houses and grounds. A particular sign
of preparedness is the large vegetable
garden atrCamp Good Will. Mrs. Juliette
V. Harring Is again making prepara
tions for the rally days in July.
The camps open July 1. Camp Good
Will this year will be In charge of Miss
Clara J. Van Trump, who has had much
experience in settlement and social work.
She already has a roster of volunteers
and paid social workers. The navy yard
committee plans to take Saturday as Its
Many Improvements are being made at
the Baby Hospital Camp. It Is to be
under the charge of Mrs. Louis A. Simon
who gives her services as a volunteer
and who has done so much in tne past to
make the camp a success. Dr. Louise
Taj lor Jones, who also volunteers her
services, h again the resident physician.
This camp alms not only to get sick
babies well, but to Instruct mothers in
the care of their children.
Camp Pleasant for colored children and
their mothers has been laid out this year
under advice of CoL R. D. Slmms. Dr.
Waring, the superintendent plans this as
a most successful season. The clearing,
cleaning and painting is nearly com
pleted. He expects to have an addition
te his usual equipment a baby tent of
eight beds, with a nurse In charge. It
Is expected that more than LOTO mothers
and children will receive vacations there
this summer. This does not Include the
special outings or the number cared for
In day excursions.
Those present were John Joy Edson,
Andrew Parker. J. W. Faust Aaron Bry
lawskl, F. A. De Groot, Dr. Lewis C.
Ecker. Judge J. Wllmer Latimer, Mrs.
Louis A. Simon, Walter S. Ufford. Mrs.
Walter S. Ufford. Rev. John Van Schalck.
Jr., Miss Estelle L. Wheeler, George a
Wilson, and Dr. Warina,
KENNEL CLUB TO HOLD
MEETINGS IN A GROVE
Dogs Will Be Judged and Discussed
Twice a Month in
The National Capital Kennel Club has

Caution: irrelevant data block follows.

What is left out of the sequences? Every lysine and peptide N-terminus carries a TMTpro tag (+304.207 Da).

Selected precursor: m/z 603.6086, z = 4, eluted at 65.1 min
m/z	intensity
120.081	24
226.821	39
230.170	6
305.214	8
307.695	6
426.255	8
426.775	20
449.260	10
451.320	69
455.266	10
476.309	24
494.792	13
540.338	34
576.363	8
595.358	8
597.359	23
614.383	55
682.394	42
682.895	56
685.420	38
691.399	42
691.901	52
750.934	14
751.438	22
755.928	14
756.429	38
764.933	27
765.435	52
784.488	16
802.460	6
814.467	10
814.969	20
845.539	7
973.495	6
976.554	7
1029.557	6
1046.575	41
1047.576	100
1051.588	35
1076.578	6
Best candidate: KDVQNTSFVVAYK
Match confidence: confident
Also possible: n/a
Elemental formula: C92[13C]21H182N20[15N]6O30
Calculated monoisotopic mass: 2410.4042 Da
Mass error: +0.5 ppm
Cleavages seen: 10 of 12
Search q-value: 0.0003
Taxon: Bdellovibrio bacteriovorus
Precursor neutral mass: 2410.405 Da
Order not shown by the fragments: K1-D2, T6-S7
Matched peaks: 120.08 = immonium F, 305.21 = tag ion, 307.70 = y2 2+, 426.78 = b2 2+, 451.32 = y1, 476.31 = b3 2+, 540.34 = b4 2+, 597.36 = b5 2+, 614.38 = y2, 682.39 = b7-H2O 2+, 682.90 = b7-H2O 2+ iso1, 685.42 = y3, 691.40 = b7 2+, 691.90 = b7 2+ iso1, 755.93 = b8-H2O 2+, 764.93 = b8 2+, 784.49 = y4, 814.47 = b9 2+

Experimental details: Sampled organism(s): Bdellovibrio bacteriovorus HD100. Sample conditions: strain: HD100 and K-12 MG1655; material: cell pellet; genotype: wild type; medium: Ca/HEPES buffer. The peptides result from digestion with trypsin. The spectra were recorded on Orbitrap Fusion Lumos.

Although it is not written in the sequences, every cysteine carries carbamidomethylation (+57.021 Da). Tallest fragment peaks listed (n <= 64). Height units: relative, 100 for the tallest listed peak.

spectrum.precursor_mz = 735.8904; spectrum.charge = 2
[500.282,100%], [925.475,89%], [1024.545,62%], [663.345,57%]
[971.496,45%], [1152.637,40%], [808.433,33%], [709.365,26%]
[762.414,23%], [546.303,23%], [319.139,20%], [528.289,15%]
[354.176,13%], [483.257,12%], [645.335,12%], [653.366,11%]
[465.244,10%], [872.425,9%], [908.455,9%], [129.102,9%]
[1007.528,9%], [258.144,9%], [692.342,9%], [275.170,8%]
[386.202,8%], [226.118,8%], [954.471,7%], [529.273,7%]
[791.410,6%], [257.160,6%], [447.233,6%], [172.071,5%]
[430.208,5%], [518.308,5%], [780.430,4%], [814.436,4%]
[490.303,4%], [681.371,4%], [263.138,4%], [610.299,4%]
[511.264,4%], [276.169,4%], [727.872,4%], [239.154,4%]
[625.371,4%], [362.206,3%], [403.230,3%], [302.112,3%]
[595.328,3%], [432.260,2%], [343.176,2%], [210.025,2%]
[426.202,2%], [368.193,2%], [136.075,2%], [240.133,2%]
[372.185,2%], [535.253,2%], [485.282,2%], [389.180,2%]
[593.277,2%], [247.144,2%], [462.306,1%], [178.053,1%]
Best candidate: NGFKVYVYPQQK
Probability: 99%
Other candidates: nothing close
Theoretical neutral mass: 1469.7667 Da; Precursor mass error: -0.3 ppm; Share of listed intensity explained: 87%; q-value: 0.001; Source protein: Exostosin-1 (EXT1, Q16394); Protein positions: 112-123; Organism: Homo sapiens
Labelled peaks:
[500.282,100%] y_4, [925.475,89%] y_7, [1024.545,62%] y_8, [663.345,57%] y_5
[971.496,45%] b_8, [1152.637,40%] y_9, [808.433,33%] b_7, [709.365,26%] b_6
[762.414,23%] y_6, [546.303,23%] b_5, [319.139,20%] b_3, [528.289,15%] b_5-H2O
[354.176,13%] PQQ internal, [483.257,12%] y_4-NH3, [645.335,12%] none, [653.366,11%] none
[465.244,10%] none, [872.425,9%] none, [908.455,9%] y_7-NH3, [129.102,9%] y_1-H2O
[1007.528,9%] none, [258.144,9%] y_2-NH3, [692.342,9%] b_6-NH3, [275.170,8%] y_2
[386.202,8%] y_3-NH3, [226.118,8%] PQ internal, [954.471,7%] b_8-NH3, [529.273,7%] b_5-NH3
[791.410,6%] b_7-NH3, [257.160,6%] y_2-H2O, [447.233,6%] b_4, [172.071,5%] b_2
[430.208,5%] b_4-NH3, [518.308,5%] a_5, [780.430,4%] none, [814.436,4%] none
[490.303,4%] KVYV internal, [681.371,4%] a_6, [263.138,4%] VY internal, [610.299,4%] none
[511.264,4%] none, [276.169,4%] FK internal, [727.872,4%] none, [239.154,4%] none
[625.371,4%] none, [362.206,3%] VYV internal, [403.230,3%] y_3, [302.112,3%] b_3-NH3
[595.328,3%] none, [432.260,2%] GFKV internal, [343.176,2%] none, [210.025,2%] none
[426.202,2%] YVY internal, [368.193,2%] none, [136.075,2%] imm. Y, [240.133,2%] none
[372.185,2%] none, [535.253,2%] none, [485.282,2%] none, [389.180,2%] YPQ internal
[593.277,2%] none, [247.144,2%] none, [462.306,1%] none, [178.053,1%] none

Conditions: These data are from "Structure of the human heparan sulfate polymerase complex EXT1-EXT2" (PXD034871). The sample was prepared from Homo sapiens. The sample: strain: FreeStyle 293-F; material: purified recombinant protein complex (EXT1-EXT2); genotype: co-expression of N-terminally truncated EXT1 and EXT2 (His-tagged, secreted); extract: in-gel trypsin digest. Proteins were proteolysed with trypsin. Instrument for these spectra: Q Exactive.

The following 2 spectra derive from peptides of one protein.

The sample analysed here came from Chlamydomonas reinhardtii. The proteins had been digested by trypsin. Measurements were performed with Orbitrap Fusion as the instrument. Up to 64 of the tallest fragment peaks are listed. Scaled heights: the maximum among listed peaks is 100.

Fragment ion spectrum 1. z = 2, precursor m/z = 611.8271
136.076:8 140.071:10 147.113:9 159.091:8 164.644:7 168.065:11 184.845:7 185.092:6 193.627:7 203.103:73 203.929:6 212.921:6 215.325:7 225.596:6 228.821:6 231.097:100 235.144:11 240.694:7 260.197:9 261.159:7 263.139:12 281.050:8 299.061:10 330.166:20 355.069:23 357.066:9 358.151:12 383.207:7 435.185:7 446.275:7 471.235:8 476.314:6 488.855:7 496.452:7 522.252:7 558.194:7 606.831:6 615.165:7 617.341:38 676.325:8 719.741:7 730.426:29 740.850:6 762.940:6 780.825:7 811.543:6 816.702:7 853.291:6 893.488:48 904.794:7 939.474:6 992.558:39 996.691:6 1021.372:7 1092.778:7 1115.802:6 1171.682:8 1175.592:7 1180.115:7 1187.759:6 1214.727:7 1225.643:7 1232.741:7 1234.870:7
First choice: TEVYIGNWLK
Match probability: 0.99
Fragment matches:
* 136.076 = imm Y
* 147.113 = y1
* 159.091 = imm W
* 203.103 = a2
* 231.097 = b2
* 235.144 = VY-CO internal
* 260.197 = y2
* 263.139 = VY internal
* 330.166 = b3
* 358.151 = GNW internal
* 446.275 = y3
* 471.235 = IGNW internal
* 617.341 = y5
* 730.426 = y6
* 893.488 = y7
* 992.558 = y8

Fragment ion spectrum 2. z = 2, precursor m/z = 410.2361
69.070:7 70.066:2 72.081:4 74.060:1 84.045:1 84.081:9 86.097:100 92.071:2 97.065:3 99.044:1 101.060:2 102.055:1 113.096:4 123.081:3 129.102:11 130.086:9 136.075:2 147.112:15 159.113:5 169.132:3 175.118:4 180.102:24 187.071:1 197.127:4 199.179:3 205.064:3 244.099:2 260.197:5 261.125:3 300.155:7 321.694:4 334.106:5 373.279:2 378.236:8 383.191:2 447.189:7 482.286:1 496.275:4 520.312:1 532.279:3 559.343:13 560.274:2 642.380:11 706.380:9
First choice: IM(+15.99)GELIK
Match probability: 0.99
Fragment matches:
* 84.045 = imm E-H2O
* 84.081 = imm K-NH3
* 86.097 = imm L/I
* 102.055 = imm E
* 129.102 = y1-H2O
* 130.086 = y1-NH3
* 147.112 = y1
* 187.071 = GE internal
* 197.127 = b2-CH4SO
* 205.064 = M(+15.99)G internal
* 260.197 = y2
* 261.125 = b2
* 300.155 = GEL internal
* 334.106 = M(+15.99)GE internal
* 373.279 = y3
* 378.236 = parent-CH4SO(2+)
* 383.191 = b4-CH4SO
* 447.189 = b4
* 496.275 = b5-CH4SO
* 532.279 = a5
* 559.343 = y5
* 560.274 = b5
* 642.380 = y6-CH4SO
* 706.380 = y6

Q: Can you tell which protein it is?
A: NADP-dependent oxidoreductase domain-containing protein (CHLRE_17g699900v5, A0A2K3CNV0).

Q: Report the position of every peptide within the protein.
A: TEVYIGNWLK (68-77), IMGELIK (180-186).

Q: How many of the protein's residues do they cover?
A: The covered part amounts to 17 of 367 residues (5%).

decided to hold meetings In the grove
south of the Monument the first and
third Saturdava of each month at 1:30
o'clock. At these meetings particular
breeds of dogs will be Judged and the
standard discussed. The first meeting"
will be held tomorrow and Boston ter
riers and Airedales will be Judged.
These meetings are open to the public
At the last meeting of the club fifteen
new members were elected. The show held
April IS was a success in every w-ay.
The club benched ISO local dogs, some
thing which has never been equaled in
this city. The club will hold another
show early in the fall.
PUPILS GIVE RECITAL.
Yonthfnl 3Iuslclnna Rntertaln at
Studio House In Second Street.
An ensemble recital was given by the
nuolls of Miss Mabel LMnton. assisted by
Ella Louis Raner, violinist and Nancy
Barbee, reader, Wednesday evening- In
the studio, 125 Second street northeast
The program opened with a piano duet
by Miss Esther O'Connor and Miss Ger
trude Smallwood, and a march number
by Miss O'Connor and Miss Rose Killlan.
Miss Ruth Wilson gave a piano solo.
followed by a piano quartet by Misses
Wilson. McElroy, Long, ana Johnson.
Miss Eleanor Wilson gave Two duets and
Miss Barbee several readings. Miss Raner
rendered several violin solos and two
piano quartets were given by Misses
Lewis, NIckerson. Smallwood and Killlan
and Misses McCarthy, Phillips. Lewis,
and Fields. The program was concluded
with a solo by Miss Fleoker.